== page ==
Wave Of Deadly Explosions Hit Iraqi Capital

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Multiple explosions in Baghdad killed dozens of people and injured scores more throughout the city. While previous bombings targeted check points or police, Thursday's victims appear to be mostly civilians. Some worry that the violence is a way to stoke sectarian tensions, which are already high.


Violent explosions have rocked Baghdad this morning. At least 69 people are dead, and scores have been injured. The Iraqi capital hasn't seen violence of this magnitude in quite some time, and it's happening in the midst of a deepening political crisis. NPR's Sean Carberry is in Baghdad. And Sean, what can you tell us about this morning's attacks?

SEAN CARBERRY, BYLINE: Well, what we know is that there were 16 discrete explosions that happened in 13 different locations across Baghdad. They all took place between 7 and 8 AM local time. They were a range of parked car bombs, suicide car bombs and IEDs. And one of the striking things is that the Baghdad operations command has said there were no military targets. They were all civilian, which is striking because violence here for months has been directed at security forces.

Over the last few weeks, there have been a handful of attacks each day targeting security forces. So this is clearly something different. And on TV this morning, you could see huge plumes of smoke billowing throughout the city from these various explosions.

Traffic has been shut down in many areas, and some of our local staff weren't even able to make it into work today because so many different areas of the city have been shut down because of this violence.

MONTAGNE: Now, has there been any claim of responsibility, any indication of a motive in this more unusual series of attacks?

CARBERRY: So far, there's nothing. No one has claimed responsibility - plenty of suspicion, obviously, given the fact that there has been this growing political feuding that's going on. One of the other things that's notable is that of the 13 locations where these bombings took place, 12 of them were Shia neighborhoods. Again, no clear statements about this, but that number is also something that stands out.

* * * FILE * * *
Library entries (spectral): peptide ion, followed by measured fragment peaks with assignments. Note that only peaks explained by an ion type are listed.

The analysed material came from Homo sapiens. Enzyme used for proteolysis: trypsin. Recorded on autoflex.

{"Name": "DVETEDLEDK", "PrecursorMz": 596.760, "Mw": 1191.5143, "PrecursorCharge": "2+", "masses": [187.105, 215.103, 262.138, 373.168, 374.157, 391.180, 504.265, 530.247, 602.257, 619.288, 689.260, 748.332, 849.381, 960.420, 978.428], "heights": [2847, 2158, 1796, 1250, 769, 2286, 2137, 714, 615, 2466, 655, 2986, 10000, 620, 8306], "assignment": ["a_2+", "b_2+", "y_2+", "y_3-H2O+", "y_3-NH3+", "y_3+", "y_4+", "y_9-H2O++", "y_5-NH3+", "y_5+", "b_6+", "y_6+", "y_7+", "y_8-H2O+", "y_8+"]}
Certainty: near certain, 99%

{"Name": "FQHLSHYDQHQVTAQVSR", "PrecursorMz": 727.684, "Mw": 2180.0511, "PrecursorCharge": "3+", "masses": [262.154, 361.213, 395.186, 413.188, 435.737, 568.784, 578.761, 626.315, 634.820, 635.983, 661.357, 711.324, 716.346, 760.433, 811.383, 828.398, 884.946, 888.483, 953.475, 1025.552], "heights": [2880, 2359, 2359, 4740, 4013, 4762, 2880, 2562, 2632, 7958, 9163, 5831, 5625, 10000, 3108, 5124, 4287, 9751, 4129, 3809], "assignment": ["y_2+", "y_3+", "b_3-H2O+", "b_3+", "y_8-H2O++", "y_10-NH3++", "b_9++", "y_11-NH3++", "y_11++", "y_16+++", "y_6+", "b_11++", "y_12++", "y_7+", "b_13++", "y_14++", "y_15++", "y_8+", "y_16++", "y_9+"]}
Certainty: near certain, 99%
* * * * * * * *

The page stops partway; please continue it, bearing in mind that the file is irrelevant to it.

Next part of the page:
There's speculation that insurgents are looking to exploit the current situation. Politicians are starting to make accusations back and forth. The Iraqiya bloc, the Sunni-considered opposition bloc in parliament, has been saying that the Shiite prime minister Nouri al-Maliki is clearly not capable of maintaining security - plenty of motivation from all sides of the sectarian and political divide here to exploit this situation.

MONTAGNE: Take a step back and give us a summary of the current crisis and where this seems to be headed.

CARBERRY: Well, it started over the weekend as the U.S. troops were in the process of their final withdrawal. The main episode was the announcement of an arrest warrant against the Sunni vice president, Tareq al-Hashemi. He's accused of running assassination squads over the last few years. He fled north to the Kurdish region to seek the protection of leaders up there. He is denying the charges.

Maliki issued a statement yesterday saying he wants the Kurds to return Hashemi to stand trial. People are accusing Maliki of acting in a very authoritarian fashion right now. The opposition Iraqiya block has withdrawn from parliament in complaint about Maliki's actions, and there's general fear that Maliki is exploiting the withdrawal of the U.S. troops in a political vacuum to go after political opponents, assert greater authority and ultimately move towards a majority government and getting rid of the unity government that's been in place for the last year or so.

MONTAGNE: Sean, thanks very much.

CARBERRY: You're welcome.

MONTAGNE: NPR's Sean Carberry in Baghdad.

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